Slowing Down? The first half of the year the economy came roaring back from the COVID-induced recession. Subject to revision, we had the economy growing at a 6.4% annualized rate and over three million jobs added during the first six months of the year, as well as almost a million added in July. Now many market analysts, such as Goldman Sachs, are expecting a slowdown for the second half of the year and into next year.
Actually, a slowdown should be expected, considering the fact that the economy can’t continue growing at six-plus percent per year. But there are bumps in the road which are being cited for a sharper slowdown than we expected. The COVID-Delta variant is one such bump. Certainly, any continued outbreaks could cut spending on services, which is a huge contributor to the entire economy.
Any slowing of the economy might bring some welcome news as well. For one, inflation should simmer down as the supply chain catches up. In addition, interest rates are likely to remain lower for a longer period of time. Finally, the housing market might reach a balance with more listings available. Though the listing shortage continues today, we are seeing some signs of abatement as the pandemic has eased.
Weekly Interest Rate Overview
The Markets. Rates eased closer to record lows in the past week, but trended up after the survey was released. For the week ending August 5, Freddie Mac announced that 30-year fixed rates decreased to 2.77% from 2.80% the week before. The average for 15-year loans remained at 2.10% and the average for five-year ARMs fell to 2.40%. A year ago, 30-year fixed rates averaged 2.88%, .11% higher than today. Attributed to Sam Khater, Chief Economist, Freddie Mac – ” With global market uncertainty surrounding the Delta variant of COVID-19, we saw 10-year Treasury yields drift lower and consequently mortgage rates followed suit. The 30-year fixed-rate mortgage dipped back to where it stood at the beginning of 2021, and the 15-year fixed remained at its historic low. This bodes well for those still looking to refinance, renovate or even purchase a new home.” Note: Rates indicated do not include fees and points and are provided for evidence of trends only. They should not be used for comparison purposes.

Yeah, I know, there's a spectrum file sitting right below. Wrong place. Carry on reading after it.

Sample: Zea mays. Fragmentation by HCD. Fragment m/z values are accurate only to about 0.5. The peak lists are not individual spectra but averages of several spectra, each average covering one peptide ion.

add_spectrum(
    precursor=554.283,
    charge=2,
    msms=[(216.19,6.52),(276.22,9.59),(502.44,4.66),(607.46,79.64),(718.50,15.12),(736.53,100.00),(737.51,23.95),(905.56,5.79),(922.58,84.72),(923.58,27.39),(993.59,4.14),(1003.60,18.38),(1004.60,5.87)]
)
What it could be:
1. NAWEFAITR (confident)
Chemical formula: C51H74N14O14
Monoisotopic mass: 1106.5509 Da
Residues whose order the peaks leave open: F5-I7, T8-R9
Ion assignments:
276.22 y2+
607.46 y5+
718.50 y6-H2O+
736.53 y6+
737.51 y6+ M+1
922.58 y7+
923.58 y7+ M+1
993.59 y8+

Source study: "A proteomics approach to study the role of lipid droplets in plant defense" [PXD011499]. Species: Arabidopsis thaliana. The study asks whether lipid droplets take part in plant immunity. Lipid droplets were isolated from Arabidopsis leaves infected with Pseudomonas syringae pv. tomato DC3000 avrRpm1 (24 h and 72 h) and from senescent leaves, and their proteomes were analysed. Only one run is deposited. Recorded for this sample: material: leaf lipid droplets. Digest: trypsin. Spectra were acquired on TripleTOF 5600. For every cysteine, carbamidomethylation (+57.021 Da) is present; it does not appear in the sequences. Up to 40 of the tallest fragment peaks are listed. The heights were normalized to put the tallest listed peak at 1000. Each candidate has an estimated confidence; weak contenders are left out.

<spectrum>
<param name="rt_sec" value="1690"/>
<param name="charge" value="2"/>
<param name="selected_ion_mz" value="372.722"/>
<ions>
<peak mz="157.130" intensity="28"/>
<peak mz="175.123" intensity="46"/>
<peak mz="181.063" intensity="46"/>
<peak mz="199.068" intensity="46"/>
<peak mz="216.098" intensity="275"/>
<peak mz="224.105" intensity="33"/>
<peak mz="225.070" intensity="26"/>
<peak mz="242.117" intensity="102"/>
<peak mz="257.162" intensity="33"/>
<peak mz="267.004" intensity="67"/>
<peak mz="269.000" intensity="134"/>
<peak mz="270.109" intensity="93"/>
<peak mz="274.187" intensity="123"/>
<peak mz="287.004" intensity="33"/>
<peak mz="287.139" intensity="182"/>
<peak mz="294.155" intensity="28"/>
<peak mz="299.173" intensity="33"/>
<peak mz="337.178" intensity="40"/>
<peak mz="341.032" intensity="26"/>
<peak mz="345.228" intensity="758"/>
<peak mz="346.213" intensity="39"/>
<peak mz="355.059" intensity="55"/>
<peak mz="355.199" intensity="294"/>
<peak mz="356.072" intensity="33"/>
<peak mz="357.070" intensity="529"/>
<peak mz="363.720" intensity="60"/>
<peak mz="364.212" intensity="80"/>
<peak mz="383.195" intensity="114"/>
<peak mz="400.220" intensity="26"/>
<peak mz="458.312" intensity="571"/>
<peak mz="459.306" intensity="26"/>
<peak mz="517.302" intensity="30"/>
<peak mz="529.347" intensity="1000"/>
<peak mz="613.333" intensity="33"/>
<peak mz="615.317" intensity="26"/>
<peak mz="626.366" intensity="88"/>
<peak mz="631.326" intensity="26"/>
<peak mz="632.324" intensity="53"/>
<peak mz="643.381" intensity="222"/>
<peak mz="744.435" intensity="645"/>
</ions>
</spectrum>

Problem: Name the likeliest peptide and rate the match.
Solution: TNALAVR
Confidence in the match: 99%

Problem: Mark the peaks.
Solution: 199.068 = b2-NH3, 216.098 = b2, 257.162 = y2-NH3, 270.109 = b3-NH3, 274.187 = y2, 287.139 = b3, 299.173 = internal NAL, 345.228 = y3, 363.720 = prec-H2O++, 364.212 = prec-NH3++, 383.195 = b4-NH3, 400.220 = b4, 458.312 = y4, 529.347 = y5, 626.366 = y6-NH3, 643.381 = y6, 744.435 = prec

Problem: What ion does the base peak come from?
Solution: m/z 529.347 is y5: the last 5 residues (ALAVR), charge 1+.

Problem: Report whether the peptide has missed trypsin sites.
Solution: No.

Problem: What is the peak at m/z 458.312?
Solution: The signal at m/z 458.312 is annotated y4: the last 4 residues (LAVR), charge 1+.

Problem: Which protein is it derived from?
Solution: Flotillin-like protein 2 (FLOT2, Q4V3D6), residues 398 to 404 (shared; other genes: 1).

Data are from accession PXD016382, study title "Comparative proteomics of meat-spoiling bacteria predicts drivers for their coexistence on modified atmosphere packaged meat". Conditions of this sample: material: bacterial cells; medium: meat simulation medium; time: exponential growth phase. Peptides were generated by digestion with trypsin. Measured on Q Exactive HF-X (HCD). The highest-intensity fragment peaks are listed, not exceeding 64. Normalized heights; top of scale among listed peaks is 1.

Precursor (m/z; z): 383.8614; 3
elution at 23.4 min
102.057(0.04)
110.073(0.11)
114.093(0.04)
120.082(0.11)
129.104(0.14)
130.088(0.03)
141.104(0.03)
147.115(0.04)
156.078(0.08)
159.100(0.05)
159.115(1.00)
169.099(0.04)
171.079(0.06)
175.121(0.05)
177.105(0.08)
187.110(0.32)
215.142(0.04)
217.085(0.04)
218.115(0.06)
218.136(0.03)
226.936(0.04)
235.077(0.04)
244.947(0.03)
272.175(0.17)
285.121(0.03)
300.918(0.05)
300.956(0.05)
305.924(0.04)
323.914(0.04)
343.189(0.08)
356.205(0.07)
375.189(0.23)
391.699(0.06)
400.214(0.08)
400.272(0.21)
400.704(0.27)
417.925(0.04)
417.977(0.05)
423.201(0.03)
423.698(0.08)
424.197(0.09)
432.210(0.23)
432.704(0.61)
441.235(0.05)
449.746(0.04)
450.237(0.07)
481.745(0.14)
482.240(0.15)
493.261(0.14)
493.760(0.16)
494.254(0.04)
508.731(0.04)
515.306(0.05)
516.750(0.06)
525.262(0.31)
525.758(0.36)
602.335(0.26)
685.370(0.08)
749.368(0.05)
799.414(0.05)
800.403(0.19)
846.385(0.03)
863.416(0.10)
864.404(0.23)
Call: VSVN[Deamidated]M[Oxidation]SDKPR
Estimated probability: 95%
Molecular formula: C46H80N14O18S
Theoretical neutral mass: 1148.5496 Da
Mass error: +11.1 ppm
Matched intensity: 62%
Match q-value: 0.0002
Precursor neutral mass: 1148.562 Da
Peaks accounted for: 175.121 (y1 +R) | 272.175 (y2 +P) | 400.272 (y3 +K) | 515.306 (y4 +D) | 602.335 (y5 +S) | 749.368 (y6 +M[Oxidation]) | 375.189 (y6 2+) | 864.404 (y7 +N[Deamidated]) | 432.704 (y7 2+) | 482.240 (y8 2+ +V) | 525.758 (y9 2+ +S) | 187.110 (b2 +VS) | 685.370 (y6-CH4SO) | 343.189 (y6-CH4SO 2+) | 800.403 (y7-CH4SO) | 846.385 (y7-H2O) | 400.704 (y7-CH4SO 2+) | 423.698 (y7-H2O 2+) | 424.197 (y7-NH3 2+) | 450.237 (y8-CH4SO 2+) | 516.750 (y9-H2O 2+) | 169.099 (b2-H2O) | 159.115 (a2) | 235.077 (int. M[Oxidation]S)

Real Estate News
“It ain’t over till it’s over.” — Yogi Berra, baseball philosopher. In real estate, a house isn’t sold until the Fat Lady sings at the closing. Until then, the seller should keep their options open by accepting backup contracts. Likewise, a buyer whose bid for the property fell short should consider asking the seller to accept their offer as a backup. Simply put, a backup contract is one that moves into the primary position if the first buyer does not close. Some agents disdain them, but others love them. For a variety of reasons, roughly 20% of all sales fall through. Maybe the place doesn’t appraise at the hoped-for value, and the buyer can’t or won’t make up the difference. Perhaps the inspection reveals daunting flaws, or maybe financing falls through. Or perhaps the buyer realizes they acted too hastily in an overheated market. While sellers cannot accept other contracts while one is still active, they can continue to market the property and accept offers, as long as those buyers are told they are in a secondary position. Having standby buyers puts sellers in a stronger position. It places additional pressure on the first buyer to keep the original contract terms in place, and it saves sellers from having to put their homes back on the market. For buyers, the odds aren’t terrific; a 20% chance of the first deal collapsing can seem like a long shot. But if you absolutely, positively want the house and are willing to wait, a backup offer makes sense. To protect yourself, backup offers should be worded properly. Some states have standard backup addendums to cover these situations, but it may be a good idea to call in an experienced real estate attorney. Source: Lew Sichelman, The Miami Herald